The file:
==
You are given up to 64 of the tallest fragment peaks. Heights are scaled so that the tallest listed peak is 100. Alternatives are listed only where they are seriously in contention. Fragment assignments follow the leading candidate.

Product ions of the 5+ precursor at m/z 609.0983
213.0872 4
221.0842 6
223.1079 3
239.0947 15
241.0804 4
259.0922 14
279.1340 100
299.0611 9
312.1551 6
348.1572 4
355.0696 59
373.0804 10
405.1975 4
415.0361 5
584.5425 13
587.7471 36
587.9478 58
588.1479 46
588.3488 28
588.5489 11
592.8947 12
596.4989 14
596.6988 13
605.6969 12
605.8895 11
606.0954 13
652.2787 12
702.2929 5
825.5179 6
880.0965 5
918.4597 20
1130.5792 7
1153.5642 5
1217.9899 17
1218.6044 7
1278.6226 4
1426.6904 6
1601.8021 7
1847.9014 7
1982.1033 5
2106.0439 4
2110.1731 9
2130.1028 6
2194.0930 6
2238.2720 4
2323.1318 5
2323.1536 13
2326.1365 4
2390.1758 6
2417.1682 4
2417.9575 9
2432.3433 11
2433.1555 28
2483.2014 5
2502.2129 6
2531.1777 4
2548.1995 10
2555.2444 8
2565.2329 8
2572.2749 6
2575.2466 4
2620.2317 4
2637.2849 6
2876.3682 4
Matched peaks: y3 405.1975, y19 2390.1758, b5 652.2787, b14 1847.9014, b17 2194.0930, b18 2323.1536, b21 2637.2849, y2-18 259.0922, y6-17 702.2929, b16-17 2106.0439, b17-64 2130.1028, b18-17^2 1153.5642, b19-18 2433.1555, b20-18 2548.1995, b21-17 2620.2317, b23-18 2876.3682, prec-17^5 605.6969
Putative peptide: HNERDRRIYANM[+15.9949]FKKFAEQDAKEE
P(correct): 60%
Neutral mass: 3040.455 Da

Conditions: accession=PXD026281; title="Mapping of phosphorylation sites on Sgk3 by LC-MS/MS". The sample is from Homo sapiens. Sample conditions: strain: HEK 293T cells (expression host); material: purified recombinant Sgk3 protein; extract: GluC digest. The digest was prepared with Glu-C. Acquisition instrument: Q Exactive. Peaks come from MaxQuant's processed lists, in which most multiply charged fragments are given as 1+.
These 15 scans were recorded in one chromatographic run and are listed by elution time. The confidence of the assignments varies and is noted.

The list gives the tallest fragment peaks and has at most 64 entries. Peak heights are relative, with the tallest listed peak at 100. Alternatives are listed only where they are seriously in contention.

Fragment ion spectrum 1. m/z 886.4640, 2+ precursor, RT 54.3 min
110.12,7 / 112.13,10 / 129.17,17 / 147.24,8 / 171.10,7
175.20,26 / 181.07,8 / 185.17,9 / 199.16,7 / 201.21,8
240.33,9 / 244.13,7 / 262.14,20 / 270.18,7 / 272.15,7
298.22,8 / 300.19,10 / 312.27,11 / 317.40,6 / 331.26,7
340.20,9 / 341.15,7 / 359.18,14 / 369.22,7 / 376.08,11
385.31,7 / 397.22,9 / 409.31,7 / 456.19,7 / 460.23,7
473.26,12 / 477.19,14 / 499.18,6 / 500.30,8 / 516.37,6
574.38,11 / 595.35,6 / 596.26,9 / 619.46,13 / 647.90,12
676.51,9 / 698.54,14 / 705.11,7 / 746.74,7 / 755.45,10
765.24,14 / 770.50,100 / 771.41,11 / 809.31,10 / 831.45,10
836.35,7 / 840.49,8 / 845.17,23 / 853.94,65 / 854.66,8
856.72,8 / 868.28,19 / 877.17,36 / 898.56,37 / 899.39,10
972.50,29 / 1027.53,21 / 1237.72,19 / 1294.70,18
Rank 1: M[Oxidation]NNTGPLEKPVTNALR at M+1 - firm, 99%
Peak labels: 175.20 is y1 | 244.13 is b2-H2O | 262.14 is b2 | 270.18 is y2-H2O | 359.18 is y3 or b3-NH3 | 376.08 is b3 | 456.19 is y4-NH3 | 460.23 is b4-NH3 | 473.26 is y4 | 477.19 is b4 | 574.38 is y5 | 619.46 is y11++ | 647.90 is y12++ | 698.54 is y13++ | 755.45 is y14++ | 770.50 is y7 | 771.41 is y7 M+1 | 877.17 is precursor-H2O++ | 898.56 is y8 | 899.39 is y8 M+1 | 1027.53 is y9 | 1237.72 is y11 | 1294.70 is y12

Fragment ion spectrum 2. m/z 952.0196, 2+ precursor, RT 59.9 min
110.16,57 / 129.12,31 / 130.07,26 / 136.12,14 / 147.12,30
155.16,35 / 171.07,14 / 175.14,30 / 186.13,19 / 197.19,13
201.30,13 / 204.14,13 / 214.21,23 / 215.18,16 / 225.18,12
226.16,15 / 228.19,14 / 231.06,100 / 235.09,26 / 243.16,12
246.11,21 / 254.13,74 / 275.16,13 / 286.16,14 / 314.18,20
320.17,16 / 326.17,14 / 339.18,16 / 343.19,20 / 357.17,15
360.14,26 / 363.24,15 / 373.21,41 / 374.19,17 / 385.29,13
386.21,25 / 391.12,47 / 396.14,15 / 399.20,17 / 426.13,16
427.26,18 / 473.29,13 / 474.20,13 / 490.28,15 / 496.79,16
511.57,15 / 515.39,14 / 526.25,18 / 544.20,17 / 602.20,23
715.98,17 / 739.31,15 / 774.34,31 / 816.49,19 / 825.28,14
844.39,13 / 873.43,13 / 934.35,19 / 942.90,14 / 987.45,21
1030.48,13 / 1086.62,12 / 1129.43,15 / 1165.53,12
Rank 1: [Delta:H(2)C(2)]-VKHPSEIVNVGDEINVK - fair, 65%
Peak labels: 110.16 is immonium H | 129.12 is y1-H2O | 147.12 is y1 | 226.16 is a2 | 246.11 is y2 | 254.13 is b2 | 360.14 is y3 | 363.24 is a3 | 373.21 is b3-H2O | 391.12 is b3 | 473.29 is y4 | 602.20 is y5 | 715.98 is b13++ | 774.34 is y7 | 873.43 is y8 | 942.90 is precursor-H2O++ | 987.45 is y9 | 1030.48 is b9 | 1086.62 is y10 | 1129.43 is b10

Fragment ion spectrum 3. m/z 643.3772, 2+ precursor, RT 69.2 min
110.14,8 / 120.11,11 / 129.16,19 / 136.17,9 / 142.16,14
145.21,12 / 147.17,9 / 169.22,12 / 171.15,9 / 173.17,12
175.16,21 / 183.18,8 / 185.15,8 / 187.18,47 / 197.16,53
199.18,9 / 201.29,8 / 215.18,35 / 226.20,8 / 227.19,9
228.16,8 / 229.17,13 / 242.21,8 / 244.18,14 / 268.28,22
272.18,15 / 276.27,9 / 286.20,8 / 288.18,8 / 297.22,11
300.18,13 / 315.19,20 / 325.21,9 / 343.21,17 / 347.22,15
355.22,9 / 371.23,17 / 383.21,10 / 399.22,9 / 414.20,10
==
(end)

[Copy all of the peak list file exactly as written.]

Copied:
You are given up to 64 of the tallest fragment peaks. Heights are scaled so that the tallest listed peak is 100. Alternatives are listed only where they are seriously in contention. Fragment assignments follow the leading candidate.

Product ions of the 5+ precursor at m/z 609.0983
213.0872 4
221.0842 6
223.1079 3
239.0947 15
241.0804 4
259.0922 14
279.1340 100
299.0611 9
312.1551 6
348.1572 4
355.0696 59
373.0804 10
405.1975 4
415.0361 5
584.5425 13
587.7471 36
587.9478 58
588.1479 46
588.3488 28
588.5489 11
592.8947 12
596.4989 14
596.6988 13
605.6969 12
605.8895 11
606.0954 13
652.2787 12
702.2929 5
825.5179 6
880.0965 5
918.4597 20
1130.5792 7
1153.5642 5
1217.9899 17
1218.6044 7
1278.6226 4
1426.6904 6
1601.8021 7
1847.9014 7
1982.1033 5
2106.0439 4
2110.1731 9
2130.1028 6
2194.0930 6
2238.2720 4
2323.1318 5
2323.1536 13
2326.1365 4
2390.1758 6
2417.1682 4
2417.9575 9
2432.3433 11
2433.1555 28
2483.2014 5
2502.2129 6
2531.1777 4
2548.1995 10
2555.2444 8
2565.2329 8
2572.2749 6
2575.2466 4
2620.2317 4
2637.2849 6
2876.3682 4
Matched peaks: y3 405.1975, y19 2390.1758, b5 652.2787, b14 1847.9014, b17 2194.0930, b18 2323.1536, b21 2637.2849, y2-18 259.0922, y6-17 702.2929, b16-17 2106.0439, b17-64 2130.1028, b18-17^2 1153.5642, b19-18 2433.1555, b20-18 2548.1995, b21-17 2620.2317, b23-18 2876.3682, prec-17^5 605.6969
Putative peptide: HNERDRRIYANM[+15.9949]FKKFAEQDAKEE
P(correct): 60%
Neutral mass: 3040.455 Da

Conditions: accession=PXD026281; title="Mapping of phosphorylation sites on Sgk3 by LC-MS/MS". The sample is from Homo sapiens. Sample conditions: strain: HEK 293T cells (expression host); material: purified recombinant Sgk3 protein; extract: GluC digest. The digest was prepared with Glu-C. Acquisition instrument: Q Exactive. Peaks come from MaxQuant's processed lists, in which most multiply charged fragments are given as 1+.
These 15 scans were recorded in one chromatographic run and are listed by elution time. The confidence of the assignments varies and is noted.

The list gives the tallest fragment peaks and has at most 64 entries. Peak heights are relative, with the tallest listed peak at 100. Alternatives are listed only where they are seriously in contention.

Fragment ion spectrum 1. m/z 886.4640, 2+ precursor, RT 54.3 min
110.12,7 / 112.13,10 / 129.17,17 / 147.24,8 / 171.10,7
175.20,26 / 181.07,8 / 185.17,9 / 199.16,7 / 201.21,8
240.33,9 / 244.13,7 / 262.14,20 / 270.18,7 / 272.15,7
298.22,8 / 300.19,10 / 312.27,11 / 317.40,6 / 331.26,7
340.20,9 / 341.15,7 / 359.18,14 / 369.22,7 / 376.08,11
385.31,7 / 397.22,9 / 409.31,7 / 456.19,7 / 460.23,7
473.26,12 / 477.19,14 / 499.18,6 / 500.30,8 / 516.37,6
574.38,11 / 595.35,6 / 596.26,9 / 619.46,13 / 647.90,12
676.51,9 / 698.54,14 / 705.11,7 / 746.74,7 / 755.45,10
765.24,14 / 770.50,100 / 771.41,11 / 809.31,10 / 831.45,10
836.35,7 / 840.49,8 / 845.17,23 / 853.94,65 / 854.66,8
856.72,8 / 868.28,19 / 877.17,36 / 898.56,37 / 899.39,10
972.50,29 / 1027.53,21 / 1237.72,19 / 1294.70,18
Rank 1: M[Oxidation]NNTGPLEKPVTNALR at M+1 - firm, 99%
Peak labels: 175.20 is y1 | 244.13 is b2-H2O | 262.14 is b2 | 270.18 is y2-H2O | 359.18 is y3 or b3-NH3 | 376.08 is b3 | 456.19 is y4-NH3 | 460.23 is b4-NH3 | 473.26 is y4 | 477.19 is b4 | 574.38 is y5 | 619.46 is y11++ | 647.90 is y12++ | 698.54 is y13++ | 755.45 is y14++ | 770.50 is y7 | 771.41 is y7 M+1 | 877.17 is precursor-H2O++ | 898.56 is y8 | 899.39 is y8 M+1 | 1027.53 is y9 | 1237.72 is y11 | 1294.70 is y12

Fragment ion spectrum 2. m/z 952.0196, 2+ precursor, RT 59.9 min
110.16,57 / 129.12,31 / 130.07,26 / 136.12,14 / 147.12,30
155.16,35 / 171.07,14 / 175.14,30 / 186.13,19 / 197.19,13
201.30,13 / 204.14,13 / 214.21,23 / 215.18,16 / 225.18,12
226.16,15 / 228.19,14 / 231.06,100 / 235.09,26 / 243.16,12
246.11,21 / 254.13,74 / 275.16,13 / 286.16,14 / 314.18,20
320.17,16 / 326.17,14 / 339.18,16 / 343.19,20 / 357.17,15
360.14,26 / 363.24,15 / 373.21,41 / 374.19,17 / 385.29,13
386.21,25 / 391.12,47 / 396.14,15 / 399.20,17 / 426.13,16
427.26,18 / 473.29,13 / 474.20,13 / 490.28,15 / 496.79,16
511.57,15 / 515.39,14 / 526.25,18 / 544.20,17 / 602.20,23
715.98,17 / 739.31,15 / 774.34,31 / 816.49,19 / 825.28,14
844.39,13 / 873.43,13 / 934.35,19 / 942.90,14 / 987.45,21
1030.48,13 / 1086.62,12 / 1129.43,15 / 1165.53,12
Rank 1: [Delta:H(2)C(2)]-VKHPSEIVNVGDEINVK - fair, 65%
Peak labels: 110.16 is immonium H | 129.12 is y1-H2O | 147.12 is y1 | 226.16 is a2 | 246.11 is y2 | 254.13 is b2 | 360.14 is y3 | 363.24 is a3 | 373.21 is b3-H2O | 391.12 is b3 | 473.29 is y4 | 602.20 is y5 | 715.98 is b13++ | 774.34 is y7 | 873.43 is y8 | 942.90 is precursor-H2O++ | 987.45 is y9 | 1030.48 is b9 | 1086.62 is y10 | 1129.43 is b10

Fragment ion spectrum 3. m/z 643.3772, 2+ precursor, RT 69.2 min
110.14,8 / 120.11,11 / 129.16,19 / 136.17,9 / 142.16,14
145.21,12 / 147.17,9 / 169.22,12 / 171.15,9 / 173.17,12
175.16,21 / 183.18,8 / 185.15,8 / 187.18,47 / 197.16,53
199.18,9 / 201.29,8 / 215.18,35 / 226.20,8 / 227.19,9
228.16,8 / 229.17,13 / 242.21,8 / 244.18,14 / 268.28,22
272.18,15 / 276.27,9 / 286.20,8 / 288.18,8 / 297.22,11
300.18,13 / 315.19,20 / 325.21,9 / 343.21,17 / 347.22,15
355.22,9 / 371.23,17 / 383.21,10 / 399.22,9 / 414.20,10